Variability in organic carbon reactivity across lake residence time and trophic gradients
The transport of dissolved organic carbon from land to ocean is a large dynamic component of the global carbon cycle. Inland waters are hotspots for organic matter turnover, via both biological and photochemical processes, and mediate carbon transfer between land, oceans and atmosphere. However, predicting dissolved organic carbon reactivity remains problematic. Here we present in situ dissolved organic carbon budget data from 82 predominantly European and North American water bodies with varying nutrient concentrations and water residence times ranging from one week to 700 years.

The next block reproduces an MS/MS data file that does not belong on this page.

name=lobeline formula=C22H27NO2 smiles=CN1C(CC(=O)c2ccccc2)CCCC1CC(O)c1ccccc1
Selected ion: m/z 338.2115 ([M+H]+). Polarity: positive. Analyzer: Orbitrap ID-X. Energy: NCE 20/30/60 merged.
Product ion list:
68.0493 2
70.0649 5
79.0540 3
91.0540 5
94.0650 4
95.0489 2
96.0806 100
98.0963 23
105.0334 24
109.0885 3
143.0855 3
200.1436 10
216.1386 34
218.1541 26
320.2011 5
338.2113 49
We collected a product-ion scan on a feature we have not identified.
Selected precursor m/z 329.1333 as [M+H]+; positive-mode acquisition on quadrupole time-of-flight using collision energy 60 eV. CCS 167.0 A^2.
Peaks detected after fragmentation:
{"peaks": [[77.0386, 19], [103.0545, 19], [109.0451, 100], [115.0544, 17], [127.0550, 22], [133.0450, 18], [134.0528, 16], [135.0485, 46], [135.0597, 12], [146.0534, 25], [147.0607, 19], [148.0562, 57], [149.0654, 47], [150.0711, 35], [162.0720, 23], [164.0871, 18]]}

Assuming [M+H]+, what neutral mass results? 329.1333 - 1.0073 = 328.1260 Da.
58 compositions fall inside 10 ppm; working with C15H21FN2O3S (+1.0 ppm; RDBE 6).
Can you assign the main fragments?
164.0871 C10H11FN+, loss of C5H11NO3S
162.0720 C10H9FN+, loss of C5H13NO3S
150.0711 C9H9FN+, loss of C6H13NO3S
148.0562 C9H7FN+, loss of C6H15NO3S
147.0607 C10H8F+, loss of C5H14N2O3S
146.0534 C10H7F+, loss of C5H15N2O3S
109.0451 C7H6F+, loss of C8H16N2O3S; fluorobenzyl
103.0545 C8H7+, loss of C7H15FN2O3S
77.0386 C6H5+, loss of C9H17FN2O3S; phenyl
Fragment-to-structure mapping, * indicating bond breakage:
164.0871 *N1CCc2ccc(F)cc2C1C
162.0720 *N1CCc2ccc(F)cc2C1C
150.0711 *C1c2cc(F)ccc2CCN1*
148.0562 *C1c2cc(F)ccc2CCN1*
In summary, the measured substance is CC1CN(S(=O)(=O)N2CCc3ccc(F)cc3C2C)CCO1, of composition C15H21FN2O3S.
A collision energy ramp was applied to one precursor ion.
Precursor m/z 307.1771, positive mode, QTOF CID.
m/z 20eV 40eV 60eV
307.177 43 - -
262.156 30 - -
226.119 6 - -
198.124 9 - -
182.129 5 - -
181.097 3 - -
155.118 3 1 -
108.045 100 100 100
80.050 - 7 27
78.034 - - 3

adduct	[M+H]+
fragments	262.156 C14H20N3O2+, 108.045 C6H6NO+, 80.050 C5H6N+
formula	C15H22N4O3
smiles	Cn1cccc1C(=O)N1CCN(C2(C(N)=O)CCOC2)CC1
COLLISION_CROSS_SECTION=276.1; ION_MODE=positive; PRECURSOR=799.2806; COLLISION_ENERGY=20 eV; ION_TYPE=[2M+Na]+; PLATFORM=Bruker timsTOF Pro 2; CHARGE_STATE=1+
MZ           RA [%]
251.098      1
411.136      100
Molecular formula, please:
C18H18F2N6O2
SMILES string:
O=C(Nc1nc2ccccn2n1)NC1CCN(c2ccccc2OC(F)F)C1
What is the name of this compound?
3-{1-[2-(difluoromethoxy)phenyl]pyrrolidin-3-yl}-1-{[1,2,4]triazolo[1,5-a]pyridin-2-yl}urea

We find that trophic status strongly regulates whether water bodies act as net dissolved organic carbon sources or sinks, and that rates of both dissolved organic carbon production and consumption can be predicted from water residence time. Our results suggest a dominant role of rapid light-driven removal in water bodies with a short water residence time, whereas in water bodies with longer residence times, slower biotic production and consumption processes are dominant and counterbalance one another. Eutrophication caused lakes to transition from sinks to sources of dissolved organic carbon. We conclude that rates and locations of dissolved organic carbon processing and associated CO2 emissions in inland waters may be misrepresented in global carbon budgets if temporal and spatial reactivity gradients are not accounted for.